Biopharmaceutical giant Johnson & Johnson (NYSE:JNJ) is mobilizing dozens of scientists to research the genetic code of the Wuhan coronavirus in hopes of developing a vaccine that can stem its spread. If the company is successful on that front, it will be able to leverage its massive global manufacturing capacity to produce hundreds of millions of vaccine doses for use worldwide.

A woman wearing a face mask.


The rapid spread of the coronavirus has prompted a slate of biopharma companies to begin researching vaccines, but Johnson & Johnson is the biggest to enter the fray. With global annual sales of over $82 billion, it can deploy significant resources in support of its efforts. As of Wednesday morning, the number of confirmed coronavirus cases had topped 6,150, and it had caused at least 132 deaths.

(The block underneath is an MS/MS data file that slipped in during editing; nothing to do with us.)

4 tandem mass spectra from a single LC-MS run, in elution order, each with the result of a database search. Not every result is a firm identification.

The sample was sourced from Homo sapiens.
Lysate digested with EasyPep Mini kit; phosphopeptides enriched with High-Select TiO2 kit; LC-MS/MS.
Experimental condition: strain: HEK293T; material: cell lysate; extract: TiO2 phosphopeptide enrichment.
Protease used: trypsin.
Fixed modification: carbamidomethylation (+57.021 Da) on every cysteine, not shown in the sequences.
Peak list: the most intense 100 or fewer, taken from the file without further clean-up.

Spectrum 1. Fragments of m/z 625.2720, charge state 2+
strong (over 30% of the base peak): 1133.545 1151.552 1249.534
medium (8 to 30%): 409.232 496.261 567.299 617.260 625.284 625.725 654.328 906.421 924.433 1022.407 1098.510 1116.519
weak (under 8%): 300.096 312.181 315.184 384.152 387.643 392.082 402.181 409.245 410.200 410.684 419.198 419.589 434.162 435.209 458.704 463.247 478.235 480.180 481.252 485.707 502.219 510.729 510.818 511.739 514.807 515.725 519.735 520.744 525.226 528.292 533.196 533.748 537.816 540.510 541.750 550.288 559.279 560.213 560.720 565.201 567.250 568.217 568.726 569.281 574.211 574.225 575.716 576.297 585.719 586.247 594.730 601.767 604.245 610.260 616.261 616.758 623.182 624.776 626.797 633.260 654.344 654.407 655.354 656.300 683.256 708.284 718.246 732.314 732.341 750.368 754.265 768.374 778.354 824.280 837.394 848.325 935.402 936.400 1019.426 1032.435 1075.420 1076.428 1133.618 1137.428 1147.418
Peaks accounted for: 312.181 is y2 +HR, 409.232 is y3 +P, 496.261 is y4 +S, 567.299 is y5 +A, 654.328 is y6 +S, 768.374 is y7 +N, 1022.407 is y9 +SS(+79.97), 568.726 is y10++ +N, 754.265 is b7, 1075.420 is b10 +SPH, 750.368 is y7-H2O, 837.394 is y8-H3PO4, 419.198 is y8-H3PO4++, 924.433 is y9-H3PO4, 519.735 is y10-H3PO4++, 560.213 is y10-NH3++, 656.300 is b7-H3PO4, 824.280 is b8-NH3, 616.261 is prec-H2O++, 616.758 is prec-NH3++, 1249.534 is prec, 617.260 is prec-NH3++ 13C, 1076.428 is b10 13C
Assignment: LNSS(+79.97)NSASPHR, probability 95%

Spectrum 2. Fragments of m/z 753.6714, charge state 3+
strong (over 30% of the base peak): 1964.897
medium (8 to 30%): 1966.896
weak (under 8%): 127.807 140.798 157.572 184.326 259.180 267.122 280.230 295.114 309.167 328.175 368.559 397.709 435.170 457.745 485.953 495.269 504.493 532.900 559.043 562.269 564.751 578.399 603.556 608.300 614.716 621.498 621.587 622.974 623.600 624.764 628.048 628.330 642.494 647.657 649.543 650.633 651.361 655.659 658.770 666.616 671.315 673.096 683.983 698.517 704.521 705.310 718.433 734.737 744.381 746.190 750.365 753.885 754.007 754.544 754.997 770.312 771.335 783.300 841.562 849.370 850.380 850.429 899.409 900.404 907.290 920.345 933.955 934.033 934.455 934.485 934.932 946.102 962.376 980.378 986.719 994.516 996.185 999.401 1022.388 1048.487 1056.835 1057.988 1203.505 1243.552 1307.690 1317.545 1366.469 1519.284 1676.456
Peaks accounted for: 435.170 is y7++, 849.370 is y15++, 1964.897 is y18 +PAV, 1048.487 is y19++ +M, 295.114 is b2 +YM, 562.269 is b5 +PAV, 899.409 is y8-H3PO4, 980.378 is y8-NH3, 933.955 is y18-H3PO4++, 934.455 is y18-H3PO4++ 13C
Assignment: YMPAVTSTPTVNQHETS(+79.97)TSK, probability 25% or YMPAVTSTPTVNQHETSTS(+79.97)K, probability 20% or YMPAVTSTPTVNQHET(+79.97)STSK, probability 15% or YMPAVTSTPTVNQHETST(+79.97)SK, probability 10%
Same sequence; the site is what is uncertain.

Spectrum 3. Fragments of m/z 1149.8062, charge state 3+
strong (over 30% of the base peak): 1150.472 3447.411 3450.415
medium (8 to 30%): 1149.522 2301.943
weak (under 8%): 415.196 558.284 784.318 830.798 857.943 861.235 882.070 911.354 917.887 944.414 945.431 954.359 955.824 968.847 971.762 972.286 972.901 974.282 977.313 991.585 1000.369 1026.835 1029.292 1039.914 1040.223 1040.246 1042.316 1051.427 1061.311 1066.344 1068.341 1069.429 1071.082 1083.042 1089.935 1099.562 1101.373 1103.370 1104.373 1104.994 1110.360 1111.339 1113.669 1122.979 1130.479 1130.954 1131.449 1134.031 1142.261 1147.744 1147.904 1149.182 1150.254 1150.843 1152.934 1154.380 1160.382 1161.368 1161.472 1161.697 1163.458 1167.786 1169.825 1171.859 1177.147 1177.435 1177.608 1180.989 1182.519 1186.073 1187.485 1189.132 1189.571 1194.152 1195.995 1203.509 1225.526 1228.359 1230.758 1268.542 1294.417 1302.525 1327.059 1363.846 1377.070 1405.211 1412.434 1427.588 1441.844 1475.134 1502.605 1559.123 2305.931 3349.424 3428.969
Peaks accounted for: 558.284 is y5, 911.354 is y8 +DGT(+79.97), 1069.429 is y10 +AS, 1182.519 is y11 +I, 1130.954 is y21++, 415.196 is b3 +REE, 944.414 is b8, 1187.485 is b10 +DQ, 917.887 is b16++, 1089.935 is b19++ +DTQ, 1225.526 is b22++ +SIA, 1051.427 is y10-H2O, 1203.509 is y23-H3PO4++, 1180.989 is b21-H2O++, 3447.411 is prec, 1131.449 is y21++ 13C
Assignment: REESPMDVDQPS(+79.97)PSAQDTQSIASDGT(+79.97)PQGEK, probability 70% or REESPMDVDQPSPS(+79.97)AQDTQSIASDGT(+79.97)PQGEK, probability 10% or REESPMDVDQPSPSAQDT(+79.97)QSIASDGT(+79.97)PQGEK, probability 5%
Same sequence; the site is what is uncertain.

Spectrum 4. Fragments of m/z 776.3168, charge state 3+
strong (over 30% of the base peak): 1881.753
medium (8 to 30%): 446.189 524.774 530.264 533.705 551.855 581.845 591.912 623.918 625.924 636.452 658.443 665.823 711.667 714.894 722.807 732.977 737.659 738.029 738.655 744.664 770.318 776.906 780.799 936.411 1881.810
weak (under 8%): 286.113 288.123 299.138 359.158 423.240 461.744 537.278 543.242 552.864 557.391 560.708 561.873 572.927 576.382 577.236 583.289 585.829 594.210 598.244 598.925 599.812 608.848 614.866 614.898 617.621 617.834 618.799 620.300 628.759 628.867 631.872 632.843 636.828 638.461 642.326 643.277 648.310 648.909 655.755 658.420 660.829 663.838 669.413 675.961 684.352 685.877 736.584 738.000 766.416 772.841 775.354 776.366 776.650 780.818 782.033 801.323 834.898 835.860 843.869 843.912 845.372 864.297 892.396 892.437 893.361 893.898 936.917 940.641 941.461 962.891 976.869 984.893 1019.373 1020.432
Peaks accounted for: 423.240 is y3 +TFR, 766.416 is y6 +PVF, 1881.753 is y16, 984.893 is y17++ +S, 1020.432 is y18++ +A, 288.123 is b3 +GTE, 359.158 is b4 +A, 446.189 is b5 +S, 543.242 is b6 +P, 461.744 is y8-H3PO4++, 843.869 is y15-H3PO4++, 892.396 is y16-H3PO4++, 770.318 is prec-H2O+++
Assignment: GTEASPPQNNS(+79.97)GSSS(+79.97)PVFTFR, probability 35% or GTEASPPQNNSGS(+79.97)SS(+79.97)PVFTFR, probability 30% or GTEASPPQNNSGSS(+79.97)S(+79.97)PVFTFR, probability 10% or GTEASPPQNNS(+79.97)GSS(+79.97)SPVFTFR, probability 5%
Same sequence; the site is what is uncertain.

In the short term, Johnson & Johnson's plan includes evaluating existing antiviral medications to see if they're effective against coronavirus. Longer term, the company will bring to bear technologies previously used to develop and manufacture a Zika vaccine and an investigational Ebola vaccine that is currently being used in Rwanda and the Democratic Republic of the Congo. 

Johnson & Johnson's antiviral treatments for HIV could offer the best chance for people who are already infected with coronavirus. So far, J&J has donated 300 boxes of Prezcobix, an HIV medication containing the active ingredients darunavir and cobicistat, to the Shanghai Public Health Clinical Center and Zhongnan Hospital of Wuhan University for evaluation. It also donated 50 boxes to the Chinese Center for Disease Control and Prevention for research purposes. In 2019, Prezcobix sales exceeded $2.1 billion worldwide. 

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